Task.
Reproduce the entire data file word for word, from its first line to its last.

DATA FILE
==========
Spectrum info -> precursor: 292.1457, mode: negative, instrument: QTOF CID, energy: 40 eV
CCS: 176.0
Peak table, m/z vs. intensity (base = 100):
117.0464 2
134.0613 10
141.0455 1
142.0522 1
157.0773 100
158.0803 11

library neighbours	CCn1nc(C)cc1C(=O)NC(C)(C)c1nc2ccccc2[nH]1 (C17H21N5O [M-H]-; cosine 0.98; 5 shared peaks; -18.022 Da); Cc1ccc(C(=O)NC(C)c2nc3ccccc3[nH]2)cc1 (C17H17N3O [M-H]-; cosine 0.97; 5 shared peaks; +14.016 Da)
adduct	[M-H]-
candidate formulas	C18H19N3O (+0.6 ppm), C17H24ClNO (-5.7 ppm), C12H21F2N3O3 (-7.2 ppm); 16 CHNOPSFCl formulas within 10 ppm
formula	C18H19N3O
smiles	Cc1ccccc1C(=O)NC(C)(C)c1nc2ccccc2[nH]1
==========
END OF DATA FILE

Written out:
Spectrum info -> precursor: 292.1457, mode: negative, instrument: QTOF CID, energy: 40 eV
CCS: 176.0
Peak table, m/z vs. intensity (base = 100):
117.0464 2
134.0613 10
141.0455 1
142.0522 1
157.0773 100
158.0803 11

library neighbours	CCn1nc(C)cc1C(=O)NC(C)(C)c1nc2ccccc2[nH]1 (C17H21N5O [M-H]-; cosine 0.98; 5 shared peaks; -18.022 Da); Cc1ccc(C(=O)NC(C)c2nc3ccccc3[nH]2)cc1 (C17H17N3O [M-H]-; cosine 0.97; 5 shared peaks; +14.016 Da)
adduct	[M-H]-
candidate formulas	C18H19N3O (+0.6 ppm), C17H24ClNO (-5.7 ppm), C12H21F2N3O3 (-7.2 ppm); 16 CHNOPSFCl formulas within 10 ppm
formula	C18H19N3O
smiles	Cc1ccccc1C(=O)NC(C)(C)c1nc2ccccc2[nH]1